There’s no humour in suicide jokes

“I want to die”: four words that should alarm their listener. Four words that should cause your heart to drop, your stomach to flip and your eyes to widen to the size of Ferris wheels. Four words that a few years ago were rarely muttered except by a hurting few in the darkest of places. Yet, today these four words are common. Four words that litter the hallways, classrooms, residences, and libraries of university campuses.

We wish death upon ourselves constantly. How utterly messed up is that? Have you ever stopped to think about it? Here we are sitting in a nice safe residence, going to a reputable, safe school, surrounded by support, friends, and family. Yet to publicly announce a death wish is viewed as completely normal. Does nobody else see a problem with this?

When did we allow our generation to become so de-sensitized to the idea of death? We laugh at what should be a distressing statement and agree as if we were adjudicating the most recent episode of “The Simpsons”. We don’t flinch while the notion of suicide is casually thrown towards our dormant smiles. How did we let this become okay?  

This is a serious and complex topic and finding a student willing to honestly address it proved challenging. When confronted with this matter, one student expressed his concerns: “I think it’s important to not say it because it perpetuates the idea that self-harm is something to be joked about. Though the person saying it may not be directly affected by those words, someone who is experiencing depressive thoughts and emotions may be impacted more than we can see.”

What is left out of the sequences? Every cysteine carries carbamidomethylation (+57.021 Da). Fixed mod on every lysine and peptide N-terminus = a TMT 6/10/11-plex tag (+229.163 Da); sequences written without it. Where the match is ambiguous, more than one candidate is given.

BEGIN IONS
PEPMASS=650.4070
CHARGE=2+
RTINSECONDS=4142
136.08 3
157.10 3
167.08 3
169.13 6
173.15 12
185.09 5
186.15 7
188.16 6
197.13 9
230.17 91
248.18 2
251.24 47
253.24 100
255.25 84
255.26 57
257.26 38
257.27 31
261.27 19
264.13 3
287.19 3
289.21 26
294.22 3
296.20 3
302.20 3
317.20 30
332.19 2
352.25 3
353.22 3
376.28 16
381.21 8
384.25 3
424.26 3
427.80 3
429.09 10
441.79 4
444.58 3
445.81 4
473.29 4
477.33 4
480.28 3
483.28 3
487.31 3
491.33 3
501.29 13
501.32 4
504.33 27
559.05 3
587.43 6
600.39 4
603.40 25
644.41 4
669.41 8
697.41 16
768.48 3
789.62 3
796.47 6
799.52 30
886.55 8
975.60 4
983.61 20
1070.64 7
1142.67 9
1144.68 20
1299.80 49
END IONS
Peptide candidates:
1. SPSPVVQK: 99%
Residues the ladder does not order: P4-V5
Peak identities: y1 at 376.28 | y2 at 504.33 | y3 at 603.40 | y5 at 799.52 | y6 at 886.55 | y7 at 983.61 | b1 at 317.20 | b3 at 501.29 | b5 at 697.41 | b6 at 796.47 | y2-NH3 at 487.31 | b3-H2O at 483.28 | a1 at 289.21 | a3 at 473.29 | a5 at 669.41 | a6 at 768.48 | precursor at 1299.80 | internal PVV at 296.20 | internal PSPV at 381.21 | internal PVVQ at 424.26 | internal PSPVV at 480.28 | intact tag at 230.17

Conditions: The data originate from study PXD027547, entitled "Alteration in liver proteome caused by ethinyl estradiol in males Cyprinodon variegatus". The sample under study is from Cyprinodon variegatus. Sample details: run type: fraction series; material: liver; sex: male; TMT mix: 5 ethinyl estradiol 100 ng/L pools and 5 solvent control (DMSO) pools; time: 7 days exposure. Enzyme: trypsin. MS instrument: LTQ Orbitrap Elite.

I cannot sit here and claim that I have never muttered those four words as I exited a lecture hall after a brutal test or an especially long slideshow. But I am able to openly admit that this thought process is horrible.  

Our generation has been living through an increasingly interesting time. With the collapse of many governments, encouraged racism in the United States, the possible threat of nuclear war and the inevitable doom of our natural planet at our hands, millennials have had a lot thrown onto our plate. Yet after helplessly watching all of these phenomena unfold, we, as a generation, have learned it is necessary to refuse to accept the long forced silence that our predecessors welcomed in the face of turmoil. In this refusal, we created movements like Black Lives Matter, #Metoo and the March for Our Lives. We have also pushed for the world to see mental illness and suicide as the valid and distressing realities they are.

It seems that now we are moving backward. We must not normalize the type of dialogue that presents suicide as a regular hope or wish. We must not treat the notion of shooting ourselves as a joke when 154 school shootings happened in the last school year alone down in the United States. We must leave sentences and phrases mentioned previously by the humans who will regretfully experience a form of agony, real enough to cause them to think those four words or even say them. How dare we take those words away from a person in need of help and use them for a cheap laugh or a quick re-tweet?

Are we really ungrateful enough in our own lives that any minor inconvenience could result in a death wish? Mental health and teen suicide are serious things – which I am sure you don’t need me to remind you of.  

So I implore this campus to stop joking about death and suicide and leave those life-changing phrases for those moments where our fellow humans actually need help. Death isn’t funny, suicide isn’t a joke. Four words can change the path of a life, but removing them from your daily vocabulary won’t take all of a minute of yours.

Student Wellness Centre: 519-756-8228 x5803

Good2Talk: 1-866-925-5454

Here24/7: 1-844-437-3247

Brantford General Hospital: 519-751-5544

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